With the acceptance of his syllabary as the official written form of the Cherokee language, Sequoyah was in the ascendancy. Even some of his more traditional critics began to realize the power of having a written language. Scorn turned to praise almost overnight as Sequoyah traveled throughout the constituent communities of Cherokee Nation and continued to spread his new invention. This was done without the creation of schools or formal institutions of learning. As Sequoyah traveled, he trained small groups of Cherokee in the new syllabary. These pupils soon became teachers—using their knowledge to train others in the use of the syllabary. Literacy rates within the Cherokee Nation soared to new heights—even surpassing those of the surrounding white communities. The Cherokee Nation was now officially bi-lingual; able to read and write in two languages.
A Cultural Revival
In New Echota, the capital city and seat of the National Council of the Cherokee Nation, government leaders envisioned myriad uses for Sequoyah’s syllabary. For his efforts, Sequoyah was awarded a medal by the National Council in 1824. Struck in pure silver, the medal bore an inscription praising Sequoyah “for his ingenuity in the invention of the Cherokee Alphabet.” Beneath the inscription were two crossed tobacco pipes. Principal Chief John Ross saw the syllabary as an opportunity to institute a cultural revival for the Cherokee Nation. Joining him in the endeavor were other influential leaders such as Major Ridge. Schools, museums, a Cherokee language newspaper, and even a written constitution were envisioned. With the support of the Cherokee government, all of these wonders were achieved.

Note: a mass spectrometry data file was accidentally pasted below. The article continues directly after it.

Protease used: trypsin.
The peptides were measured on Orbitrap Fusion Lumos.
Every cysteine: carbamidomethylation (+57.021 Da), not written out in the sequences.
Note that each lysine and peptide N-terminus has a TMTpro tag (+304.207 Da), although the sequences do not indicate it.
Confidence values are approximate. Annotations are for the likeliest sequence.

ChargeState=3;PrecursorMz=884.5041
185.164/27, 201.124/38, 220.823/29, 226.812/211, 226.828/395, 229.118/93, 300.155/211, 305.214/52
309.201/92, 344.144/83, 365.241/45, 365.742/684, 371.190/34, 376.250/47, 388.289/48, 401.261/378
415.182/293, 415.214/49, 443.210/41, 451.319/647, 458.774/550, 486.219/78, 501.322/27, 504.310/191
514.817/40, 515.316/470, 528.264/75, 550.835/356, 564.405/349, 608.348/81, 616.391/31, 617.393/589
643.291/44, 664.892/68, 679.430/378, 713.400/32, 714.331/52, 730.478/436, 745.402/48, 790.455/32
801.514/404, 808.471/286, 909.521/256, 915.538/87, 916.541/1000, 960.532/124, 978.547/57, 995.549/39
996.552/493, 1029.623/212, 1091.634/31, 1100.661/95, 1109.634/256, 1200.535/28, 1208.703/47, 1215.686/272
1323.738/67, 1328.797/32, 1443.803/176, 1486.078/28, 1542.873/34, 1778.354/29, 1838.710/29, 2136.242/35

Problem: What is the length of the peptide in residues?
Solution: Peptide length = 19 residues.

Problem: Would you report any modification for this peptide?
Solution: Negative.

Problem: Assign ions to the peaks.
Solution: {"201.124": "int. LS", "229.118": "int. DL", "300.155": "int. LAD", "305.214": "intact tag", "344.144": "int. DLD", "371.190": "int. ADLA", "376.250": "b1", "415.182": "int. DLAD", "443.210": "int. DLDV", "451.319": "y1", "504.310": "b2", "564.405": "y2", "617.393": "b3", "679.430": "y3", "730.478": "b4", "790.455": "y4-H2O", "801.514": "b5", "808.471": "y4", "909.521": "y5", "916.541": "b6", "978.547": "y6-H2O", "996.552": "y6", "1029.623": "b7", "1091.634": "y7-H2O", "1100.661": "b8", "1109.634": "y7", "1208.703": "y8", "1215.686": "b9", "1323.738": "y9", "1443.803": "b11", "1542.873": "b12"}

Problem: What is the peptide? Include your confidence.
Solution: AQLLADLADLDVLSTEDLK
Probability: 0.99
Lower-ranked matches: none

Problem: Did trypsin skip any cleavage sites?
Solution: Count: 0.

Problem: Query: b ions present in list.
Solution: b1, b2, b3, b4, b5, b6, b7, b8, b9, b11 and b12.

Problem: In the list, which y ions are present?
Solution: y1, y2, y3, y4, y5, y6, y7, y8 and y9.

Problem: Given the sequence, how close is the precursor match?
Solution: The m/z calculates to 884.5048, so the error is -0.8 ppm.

Di-tsa-la-gis in Action
In 1828, the Cherokee syllabary was cast into movable typeface and used to create the first mass publication in a native tongue—the Cherokee Phoenix. Missionary Samuel Worcester, himself and silversmith and printer, is believed to be the man responsible for casting the movable typeface for this publication. While Worcester tried to remain faithful to the characters originally developed by Sequoyah, this proved difficult due to the sheer elegance of the inventor’s script. Worcester did borrow from Greek and Latin characters to stand in for a few of the characters, but the finished template by and large resembled the original. The first issue of the Cherokee Phoenix rolled off the presses on February 21, 1828. Elias Boudinot served as the first editor of the publication.
Sequoyah in the West
As early as 1812, some Cherokee families had started a westward migration in an effort to settle new territories away from white incursions. Originally settling in Arkansas, these groups later moved to Oklahoma. Sequoyah was aware that the Cherokee Nation would not be able to remain in the east indefinitely—the rapid encroachment of white communities on Cherokee domain proved a clear indication of future events. Seeking to spread knowledge of his syllabary among these migrants, Sequoyah himself proceeded westward in 1825. Originally settling in Arkansas, he continued to serve the Cherokee people for the remainder of his life—returning to his roots as a silversmith. Despite seeking a quiet retirement, Sequoyah was often called upon to mediate disputes between communities in the west. In 1828, he traveled to Washington D.C. in an effort to negotiate a treaty securing land rights for the Cherokee Nation in Indian Territory. In the year following the Trail of Tears, his counsel was once again sought to resolve disputes between the western Cherokee and the newly arrived easterners.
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